Monday, January 23, 2012


Leading accountancy bodies join forces to provide powerful insight into challenges facing business; Confidence in the UK is low – but higher than in the rest of Western Europe
Finance professionals believe there will be a renewed global economic downturn in 2012 as the largest ever quarterly survey of professional accountants shows that international trade continued to dry up at the end of last year.

The latest survey of 3,775 professional accountants, including 1,414 senior executives, from around the world, is the result of the collaboration between two major professional bodies. ACCA (the Association of Chartered Certified Accountants), is the global body for professional accountants and has run the Global Economic Conditions Survey since 2009. It has now joined forces with the Institute of Management Accountants (IMA), the world's largest and most respected US-based association focused exclusively on the management accounting profession, to develop an even more robust and powerful record of the state of the global economy.
Their views paint a sobering picture of the global economy, says report author Manos Schizas, senior policy adviser with ACCA: 'Almost three quarters of the finance professionals we sampled believe that the global economy is either deteriorating or stagnating, with nearly half reporting a loss of confidence in the prospects of their organisations during the last quarter of 2011.
'Once again, the biggest loss of confidence came in Hong Kong, Singapore and Cyprus, all countries heavily exposed to international trade and cross-border financial activity, which also reported some of the worst perceptions of the global economy; this among other things suggests to us that international trade is in decline' said Dr. Raef Lawson, vice president of research at IMA. 
Similarly, the survey found that professionals in utilities firms, which are often domestically focused and fairly robust to economic conditions, reported some of the strongest net confidence gains. On the other hand, pharmaceuticals and IT/communications firms were some of the hardest hit. 
At the regional level, Central and Eastern Europe has performed the worst in terms of business confidence, and the Asia-Pacific region is losing confidence at a rate faster than that of Western Europe. Africa, the Middle East and South Asia remain the most upbeat regions, in terms of both business confidence and respondents’ perceptions on the state of the global economy.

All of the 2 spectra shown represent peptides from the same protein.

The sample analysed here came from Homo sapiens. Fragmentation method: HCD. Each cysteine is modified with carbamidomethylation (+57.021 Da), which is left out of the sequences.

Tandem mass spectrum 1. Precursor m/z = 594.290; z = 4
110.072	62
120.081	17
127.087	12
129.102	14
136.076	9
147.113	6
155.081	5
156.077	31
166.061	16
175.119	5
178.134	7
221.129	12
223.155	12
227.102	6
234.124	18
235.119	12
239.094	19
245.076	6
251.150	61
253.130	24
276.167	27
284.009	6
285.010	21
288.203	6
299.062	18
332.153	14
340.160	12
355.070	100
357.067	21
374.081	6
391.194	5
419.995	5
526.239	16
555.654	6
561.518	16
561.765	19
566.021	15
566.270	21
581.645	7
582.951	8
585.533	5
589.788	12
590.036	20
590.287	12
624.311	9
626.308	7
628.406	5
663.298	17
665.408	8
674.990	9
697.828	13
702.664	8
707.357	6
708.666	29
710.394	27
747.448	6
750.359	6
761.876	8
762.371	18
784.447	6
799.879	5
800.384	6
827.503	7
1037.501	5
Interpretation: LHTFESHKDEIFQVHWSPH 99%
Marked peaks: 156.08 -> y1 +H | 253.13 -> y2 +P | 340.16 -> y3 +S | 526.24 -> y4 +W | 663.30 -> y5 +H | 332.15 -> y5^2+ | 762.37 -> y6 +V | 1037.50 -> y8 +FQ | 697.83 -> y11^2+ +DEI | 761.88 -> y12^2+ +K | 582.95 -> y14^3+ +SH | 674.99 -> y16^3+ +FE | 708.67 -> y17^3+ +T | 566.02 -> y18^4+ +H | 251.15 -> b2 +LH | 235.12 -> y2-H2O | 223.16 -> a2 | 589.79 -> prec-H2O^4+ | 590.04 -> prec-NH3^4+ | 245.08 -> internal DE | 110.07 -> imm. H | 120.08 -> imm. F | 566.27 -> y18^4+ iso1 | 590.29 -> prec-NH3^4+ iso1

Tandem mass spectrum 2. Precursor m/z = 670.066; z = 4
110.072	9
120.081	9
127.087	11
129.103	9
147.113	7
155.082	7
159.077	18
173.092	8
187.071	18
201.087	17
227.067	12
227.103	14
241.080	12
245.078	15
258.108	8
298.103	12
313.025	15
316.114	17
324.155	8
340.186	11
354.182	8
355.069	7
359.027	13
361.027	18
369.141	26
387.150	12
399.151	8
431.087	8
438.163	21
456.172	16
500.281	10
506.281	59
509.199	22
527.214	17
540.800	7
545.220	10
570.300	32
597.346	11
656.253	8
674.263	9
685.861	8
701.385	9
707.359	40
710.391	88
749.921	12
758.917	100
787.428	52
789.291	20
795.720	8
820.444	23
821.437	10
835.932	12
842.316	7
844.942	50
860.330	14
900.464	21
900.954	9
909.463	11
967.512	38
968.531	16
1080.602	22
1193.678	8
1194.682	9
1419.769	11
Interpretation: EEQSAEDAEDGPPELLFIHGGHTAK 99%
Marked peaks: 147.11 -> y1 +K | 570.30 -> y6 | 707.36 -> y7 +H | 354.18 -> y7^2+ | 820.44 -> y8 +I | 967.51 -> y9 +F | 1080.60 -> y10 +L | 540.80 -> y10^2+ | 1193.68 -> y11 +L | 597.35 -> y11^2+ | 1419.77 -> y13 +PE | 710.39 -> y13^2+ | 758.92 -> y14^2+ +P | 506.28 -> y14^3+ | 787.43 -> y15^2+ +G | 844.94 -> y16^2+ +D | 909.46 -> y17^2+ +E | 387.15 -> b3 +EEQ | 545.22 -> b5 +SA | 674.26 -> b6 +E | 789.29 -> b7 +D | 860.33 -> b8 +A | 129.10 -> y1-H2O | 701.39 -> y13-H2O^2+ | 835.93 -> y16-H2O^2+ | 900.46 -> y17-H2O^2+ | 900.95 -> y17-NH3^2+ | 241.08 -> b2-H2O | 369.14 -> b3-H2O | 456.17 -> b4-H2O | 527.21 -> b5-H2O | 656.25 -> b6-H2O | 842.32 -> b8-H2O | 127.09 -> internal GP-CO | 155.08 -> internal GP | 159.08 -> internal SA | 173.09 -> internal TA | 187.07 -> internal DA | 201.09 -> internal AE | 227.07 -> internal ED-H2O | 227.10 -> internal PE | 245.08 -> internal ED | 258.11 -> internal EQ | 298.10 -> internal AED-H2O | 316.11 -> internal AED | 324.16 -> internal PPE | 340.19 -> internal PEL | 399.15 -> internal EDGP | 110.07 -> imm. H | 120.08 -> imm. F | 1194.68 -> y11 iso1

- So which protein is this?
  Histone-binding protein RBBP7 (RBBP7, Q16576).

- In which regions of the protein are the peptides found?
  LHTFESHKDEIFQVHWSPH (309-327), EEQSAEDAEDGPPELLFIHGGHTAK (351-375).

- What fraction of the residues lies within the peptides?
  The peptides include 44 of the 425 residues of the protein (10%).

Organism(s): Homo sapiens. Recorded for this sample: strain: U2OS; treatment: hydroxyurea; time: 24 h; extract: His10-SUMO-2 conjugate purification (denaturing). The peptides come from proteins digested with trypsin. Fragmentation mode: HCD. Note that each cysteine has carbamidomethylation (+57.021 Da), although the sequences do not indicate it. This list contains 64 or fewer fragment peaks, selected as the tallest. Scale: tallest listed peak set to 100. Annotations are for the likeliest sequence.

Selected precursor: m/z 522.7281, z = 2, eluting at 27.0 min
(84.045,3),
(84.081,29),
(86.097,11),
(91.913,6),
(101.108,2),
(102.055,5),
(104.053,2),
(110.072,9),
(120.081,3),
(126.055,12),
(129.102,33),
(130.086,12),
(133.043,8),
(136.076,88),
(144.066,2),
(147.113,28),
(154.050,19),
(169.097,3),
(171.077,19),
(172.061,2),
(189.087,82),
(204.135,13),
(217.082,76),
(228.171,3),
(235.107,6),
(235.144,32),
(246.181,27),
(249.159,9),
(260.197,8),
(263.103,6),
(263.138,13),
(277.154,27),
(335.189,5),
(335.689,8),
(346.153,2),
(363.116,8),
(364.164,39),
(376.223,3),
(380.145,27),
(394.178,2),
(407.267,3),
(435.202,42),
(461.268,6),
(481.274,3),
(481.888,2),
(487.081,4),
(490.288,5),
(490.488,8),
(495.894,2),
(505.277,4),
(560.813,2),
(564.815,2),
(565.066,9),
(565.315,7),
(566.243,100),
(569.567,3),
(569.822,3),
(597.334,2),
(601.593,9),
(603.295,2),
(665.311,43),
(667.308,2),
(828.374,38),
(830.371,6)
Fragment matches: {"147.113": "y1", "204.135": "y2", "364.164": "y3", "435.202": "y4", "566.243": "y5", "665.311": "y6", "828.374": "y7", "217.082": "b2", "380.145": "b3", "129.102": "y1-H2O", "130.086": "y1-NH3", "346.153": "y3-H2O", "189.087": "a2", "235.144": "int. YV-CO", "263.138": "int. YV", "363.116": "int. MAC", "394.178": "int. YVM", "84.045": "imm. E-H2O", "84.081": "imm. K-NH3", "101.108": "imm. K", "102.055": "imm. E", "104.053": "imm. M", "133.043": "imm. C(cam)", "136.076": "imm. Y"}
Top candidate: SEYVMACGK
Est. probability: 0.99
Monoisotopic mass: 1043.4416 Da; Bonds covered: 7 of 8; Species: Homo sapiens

While respondents in some regions have said there are encouraging signs from resilient levels of new orders, the damage done to global demand over the last year has been substantial. 
'After three consecutive quarters of weakening demand, the cumulative effect is beginning to take its toll on business, and with banks around the world facing an uphill climb towards capital adequacy tightening finance is now adding to this challenge. The result is a deteriorating outlook for business cashflow around the world which may be driving a rise in business failures.  Inflationary pressures, which built up steadily over the past two years, are now easing, but the underlying causes of this trend may be just as worrying as last year’s rise in operating costs,' said Manos Schizas.

In line with this deteriorating outlook, survey findings point to weakening trends in employment and investment globally.  ACCA and IMA find this particularly worrying, because these two indicators have remained weak throughout the last three years and are crucial to any kind of sustainable recovery.

Finally, the survey’s findings suggest governments have to perform a tough balancing act in coming years if they are to support a flagging economic recovery. Sustainable fiscal stimulus is a luxury that not all governments can afford, especially among developed nations, while austerity is proving hard to reconcile with sustained growth. As a result, government approval levels are at a record low, just when they are most likely to influence business confidence.
The picture in the UK
Traditionally, respondents in the UK are gloomier than the total sample, and this remained the case in the final quarter of 2011, although both business confidence and faith in the recovery were higher here than in Western Europe as a whole. 
Only 10% of respondents said they were more confident in the prospects of their organisations than they had been three months earlier, against 45% who reported a loss of confidence. Regarding the global economy, the clear majority of UK respondents (89%) expected stagnation or outright deterioration in the near future.
On balance, government spending is expected to slow substantially over the next five years, and respondents felt that this will be a drag on economic growth. Intriguingly, however, respondents in the UK saw their country’s version of fiscal retrenchment as more sustainable than did their colleagues in other major ACCA/IMA markets, with the exception of Cyprus.